Masimba  profit up


Construction and engineering group Masimba Holdings recorded a 23 percent increase in after tax profit to $137 422 in the half year to June  from $111 477 in the comparable period last year on improved revenue coupled with overhead efficiencies.

Revenue increased by 35 percent to $11.6 million from $8.6 million in the same period last year on the back of a firm order book.

Chief executive Canada Malunga told analysts that the company is now aiming to improve its bottom line, leveraging on an active order book of $38.4 million, with infrastructure projects contributing $16.8 million (44 percent).

“Two years ago we were really infatuated with growing the top line and we have been able to achieve that. We have now rearranged our priority areas and we have got a sustained order book to 2019 so what we want now to deliver is value out of that order book,” Malunga said.

“There has been a bit of improvement but marginal improvement on the bottom line, but going forward, our focus is just on value creation and value preservation, we want to make sure that the bottom line can be much more visible,” he added.

Gross profit margin declined to 12 percent from 15 percent in the in the comparable period last year as a result of the excessive rainfall experienced in the first quarter.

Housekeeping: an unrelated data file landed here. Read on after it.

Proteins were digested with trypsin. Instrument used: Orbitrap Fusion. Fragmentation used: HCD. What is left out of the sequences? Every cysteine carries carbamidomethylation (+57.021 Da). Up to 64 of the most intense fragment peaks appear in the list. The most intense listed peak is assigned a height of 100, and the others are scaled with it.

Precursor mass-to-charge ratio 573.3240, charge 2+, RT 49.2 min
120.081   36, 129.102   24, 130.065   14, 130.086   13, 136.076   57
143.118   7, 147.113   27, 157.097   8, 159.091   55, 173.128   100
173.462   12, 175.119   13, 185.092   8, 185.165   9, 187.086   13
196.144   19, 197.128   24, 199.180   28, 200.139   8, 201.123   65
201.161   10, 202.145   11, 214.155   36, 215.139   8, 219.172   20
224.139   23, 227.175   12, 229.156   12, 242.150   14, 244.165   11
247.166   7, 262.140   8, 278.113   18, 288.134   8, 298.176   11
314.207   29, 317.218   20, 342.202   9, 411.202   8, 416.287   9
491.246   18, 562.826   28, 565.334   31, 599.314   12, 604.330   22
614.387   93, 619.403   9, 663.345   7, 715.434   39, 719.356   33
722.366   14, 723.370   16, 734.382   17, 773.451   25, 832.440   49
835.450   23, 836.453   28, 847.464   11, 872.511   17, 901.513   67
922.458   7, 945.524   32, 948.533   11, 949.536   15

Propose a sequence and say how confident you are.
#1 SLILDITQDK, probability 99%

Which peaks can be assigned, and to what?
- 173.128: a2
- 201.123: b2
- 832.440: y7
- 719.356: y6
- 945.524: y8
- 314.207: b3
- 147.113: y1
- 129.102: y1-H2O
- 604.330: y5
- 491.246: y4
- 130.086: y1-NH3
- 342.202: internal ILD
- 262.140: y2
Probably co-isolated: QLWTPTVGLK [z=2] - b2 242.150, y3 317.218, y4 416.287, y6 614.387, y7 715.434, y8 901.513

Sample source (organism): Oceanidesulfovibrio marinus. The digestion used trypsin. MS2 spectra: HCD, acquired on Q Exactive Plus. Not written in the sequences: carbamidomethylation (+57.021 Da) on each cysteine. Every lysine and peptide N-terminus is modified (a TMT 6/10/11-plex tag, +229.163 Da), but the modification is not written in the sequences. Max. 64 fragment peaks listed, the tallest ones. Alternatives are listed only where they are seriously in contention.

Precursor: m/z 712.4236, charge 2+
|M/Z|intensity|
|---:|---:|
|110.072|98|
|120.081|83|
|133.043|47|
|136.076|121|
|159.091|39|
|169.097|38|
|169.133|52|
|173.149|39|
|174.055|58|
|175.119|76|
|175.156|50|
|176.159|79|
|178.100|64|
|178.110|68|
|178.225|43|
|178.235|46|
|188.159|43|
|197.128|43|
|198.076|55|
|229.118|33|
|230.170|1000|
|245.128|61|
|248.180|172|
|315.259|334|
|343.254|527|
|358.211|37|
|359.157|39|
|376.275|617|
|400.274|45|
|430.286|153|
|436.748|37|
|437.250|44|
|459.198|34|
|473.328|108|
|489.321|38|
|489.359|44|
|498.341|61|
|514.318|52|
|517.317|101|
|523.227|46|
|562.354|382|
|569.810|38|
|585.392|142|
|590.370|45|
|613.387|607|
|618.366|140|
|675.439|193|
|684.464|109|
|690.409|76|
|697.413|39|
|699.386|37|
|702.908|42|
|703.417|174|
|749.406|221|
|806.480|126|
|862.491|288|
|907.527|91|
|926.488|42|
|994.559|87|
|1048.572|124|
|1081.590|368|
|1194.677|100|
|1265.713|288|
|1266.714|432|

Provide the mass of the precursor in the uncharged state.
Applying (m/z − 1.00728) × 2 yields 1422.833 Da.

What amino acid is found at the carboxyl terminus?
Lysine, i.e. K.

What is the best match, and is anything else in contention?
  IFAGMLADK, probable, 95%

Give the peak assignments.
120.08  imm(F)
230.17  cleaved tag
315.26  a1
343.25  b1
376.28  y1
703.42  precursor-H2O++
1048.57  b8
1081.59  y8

The group’s earnings before interest, tax depreciation and amortisation (EBITDA) increased from $633 561 in the prior comparable period to $713 649 mainly due to increased revenue and cost cutting measures.

Total assets increased by 10.5 percent to $27 million from $24.4 million previously largely on the back of an increase in contracts in progress and accounts receivable.

The company reduced its borrowings to $500 700 from $705 834 in December last year.

 Malunga said since June borrowings have increased to $2 million in support of the growing order book.

Cash generated from operations stood at $1.6 million compared to $321 150 in the same period last year as a result of stringent cash collection measures implemented in the period..

The company did not declare a dividend. – The Source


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The Insider is a political and business bulletin about Zimbabwe, edited by Charles Rukuni. Founded in 1990, it was a printed 12-page subscription only newsletter until 2003 when Zimbabwe's hyper-inflation made it impossible to continue printing.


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